How to Split Hydrangea Plants

Sometimes, divide and conquer is the best way to deal with unruly established hydrangeas (Hydrangea spp.) or those that you planted in too tight a spot. You can use the same technique recommended for dividing most perennials -- digging up the plant at the most auspicious moment and dividing the root clump into two or more plants.

Flowers of hydrangea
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It's easy to forget, when you plant hydrangeas, just how large each one can grow.

Hefty Hydrangeas

You thought your kids grew fast -- that small hydrangea pot you purchase today at the garden store won't waste any time in expanding, if you provide well-drained soil, partial sun and sufficient irrigation. A clump of hydrangeas 10 feet tall and with an even larger width is not unusual, and these plants grow fast in U.S. Department of Agriculture plant hardiness zones 4 through 11, depending on species. If your established plant outgrows its space, it may be time to split the baby.

Dividing a Hydrangea

The trickiest part about dividing hydrangeas is to figure out the ideal time. Many tout spring as the perfect moment, just after the plant leaves dormancy and fine weather is just around the corner. But according to experts at, the only perennials that should be divided in spring are those that flower after mid-June. Those that flower before mid-June do best when divided in the fall, just before dormancy. With hydrangeas, the time the shrub flowers depends on the species and cultivar.

What Flowers When

Five types of hydrangeas are cultivated in the United States, and the most popular species is the well-known bigleaf (Hydrangea macrophylla) that thrives in USDA zones 5 through 11. Bigleaf, as well as several other hydrangea species, begins blooming in midsummer and carries on through August or September, depending on cultivar and climate. These hydrangeas should be divided in the spring. If your hydrangea blooms before mid-June, you should divide in late fall.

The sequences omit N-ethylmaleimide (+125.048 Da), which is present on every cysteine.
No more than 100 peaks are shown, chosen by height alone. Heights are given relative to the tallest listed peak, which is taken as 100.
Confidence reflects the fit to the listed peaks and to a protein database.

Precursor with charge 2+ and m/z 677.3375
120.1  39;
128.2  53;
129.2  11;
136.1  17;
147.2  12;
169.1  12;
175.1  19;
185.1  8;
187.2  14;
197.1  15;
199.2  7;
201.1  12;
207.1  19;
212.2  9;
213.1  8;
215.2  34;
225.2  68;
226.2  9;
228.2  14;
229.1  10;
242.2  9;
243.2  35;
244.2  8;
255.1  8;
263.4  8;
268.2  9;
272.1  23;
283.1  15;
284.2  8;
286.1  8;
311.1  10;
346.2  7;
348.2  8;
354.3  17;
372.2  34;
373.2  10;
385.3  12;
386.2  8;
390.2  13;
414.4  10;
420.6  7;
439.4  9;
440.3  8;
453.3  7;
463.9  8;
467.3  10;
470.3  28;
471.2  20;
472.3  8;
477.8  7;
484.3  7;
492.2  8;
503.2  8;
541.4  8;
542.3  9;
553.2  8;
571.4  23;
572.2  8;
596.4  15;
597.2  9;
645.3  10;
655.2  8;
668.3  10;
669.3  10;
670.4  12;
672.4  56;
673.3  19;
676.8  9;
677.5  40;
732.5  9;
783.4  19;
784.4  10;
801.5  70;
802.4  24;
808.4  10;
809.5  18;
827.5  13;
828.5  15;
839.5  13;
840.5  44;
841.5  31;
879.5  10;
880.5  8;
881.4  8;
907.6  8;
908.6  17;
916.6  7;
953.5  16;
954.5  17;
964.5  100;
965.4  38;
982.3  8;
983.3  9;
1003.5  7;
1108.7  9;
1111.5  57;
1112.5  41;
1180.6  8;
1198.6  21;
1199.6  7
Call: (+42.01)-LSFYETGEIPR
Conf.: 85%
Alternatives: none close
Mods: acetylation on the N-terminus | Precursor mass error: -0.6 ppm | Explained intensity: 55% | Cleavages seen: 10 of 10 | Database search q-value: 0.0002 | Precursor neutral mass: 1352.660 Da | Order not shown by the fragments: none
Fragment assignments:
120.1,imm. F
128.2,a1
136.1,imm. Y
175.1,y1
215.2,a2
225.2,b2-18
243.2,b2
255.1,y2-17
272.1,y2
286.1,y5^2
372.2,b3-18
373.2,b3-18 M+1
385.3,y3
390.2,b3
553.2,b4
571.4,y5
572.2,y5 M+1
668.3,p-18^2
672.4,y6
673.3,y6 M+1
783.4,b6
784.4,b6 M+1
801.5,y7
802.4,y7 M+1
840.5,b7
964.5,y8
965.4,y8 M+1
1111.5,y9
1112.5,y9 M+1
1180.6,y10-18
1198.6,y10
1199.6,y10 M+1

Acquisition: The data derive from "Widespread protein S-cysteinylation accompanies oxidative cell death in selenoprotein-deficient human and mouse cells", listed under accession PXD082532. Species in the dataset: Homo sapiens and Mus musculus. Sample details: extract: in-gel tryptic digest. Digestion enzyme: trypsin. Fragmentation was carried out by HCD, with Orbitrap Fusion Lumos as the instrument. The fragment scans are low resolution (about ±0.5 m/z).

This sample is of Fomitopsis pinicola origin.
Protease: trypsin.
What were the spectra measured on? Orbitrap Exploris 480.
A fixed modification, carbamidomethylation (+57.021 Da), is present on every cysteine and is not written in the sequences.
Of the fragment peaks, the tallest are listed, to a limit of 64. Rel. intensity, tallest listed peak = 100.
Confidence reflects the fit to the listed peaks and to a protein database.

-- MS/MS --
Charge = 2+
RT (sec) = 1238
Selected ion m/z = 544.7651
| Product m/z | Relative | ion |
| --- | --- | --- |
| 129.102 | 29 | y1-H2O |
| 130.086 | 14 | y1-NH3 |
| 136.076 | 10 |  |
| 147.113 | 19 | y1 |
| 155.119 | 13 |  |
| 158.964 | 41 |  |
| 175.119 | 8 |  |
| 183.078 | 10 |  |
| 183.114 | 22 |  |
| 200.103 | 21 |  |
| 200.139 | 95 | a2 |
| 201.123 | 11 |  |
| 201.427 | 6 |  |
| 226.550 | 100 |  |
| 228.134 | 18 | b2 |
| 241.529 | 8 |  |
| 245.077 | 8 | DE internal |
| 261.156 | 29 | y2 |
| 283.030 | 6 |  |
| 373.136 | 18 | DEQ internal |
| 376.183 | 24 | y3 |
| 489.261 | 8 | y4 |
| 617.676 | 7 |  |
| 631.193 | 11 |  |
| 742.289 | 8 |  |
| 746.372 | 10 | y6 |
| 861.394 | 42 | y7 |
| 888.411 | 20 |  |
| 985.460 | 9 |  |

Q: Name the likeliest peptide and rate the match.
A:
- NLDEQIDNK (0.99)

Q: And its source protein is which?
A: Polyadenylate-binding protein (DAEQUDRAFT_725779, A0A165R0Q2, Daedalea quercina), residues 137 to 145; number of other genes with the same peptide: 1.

Long Division

If you're dividing your hydrangea in spring, wait until you see an inch or two of new shoots, and then dig up the clump. Using a narrow, long spade -- termed a rabbiting spade -- dig a deep circle around the clump, and then pry the root ball out of the ground and set it on a tarp. Knock or wash off loose soil. Cut the clump into two or more pieces with a clean, sterilized garden knife, trying to find a natural point of separation if possible. Cut each of these pieces into sections again if the size of the clump merits it. Each section should have both green shoots above and roots below.

Replanting the Pieces

Replant the sections immediately in moist, well-drained soil in a location that gets afternoon sun. If you have a bigleaf hydrangea, remember that the flowers will turn blue in acidic soil and pink in alkaline soil. Plant each piece at about the same depth as it was growing. Water the area well after planting, and add a 2- to 3-inch layer of organic compost over the root area, keeping it a few inches from the hydrangea stem.

Teo Spengler

Teo Spengler

From Alaska to California, from France's Basque Country to Mexico's Pacific Coast, Teo Spengler has dug the soil, planted seeds and helped trees, flowers and veggies thrive. A professional writer and consummate gardener, Spengler has written about home and garden for Gardening Know How, San Francisco Chronicle, Gardening Guide and Go Banking Rates. She earned a BA from U.C. Santa Cruz, a law degree from U.C. Berkeley's Boalt Hall, and an MA and MFA from San Francisco State. She currently divides her life between San Francisco and southwestern France.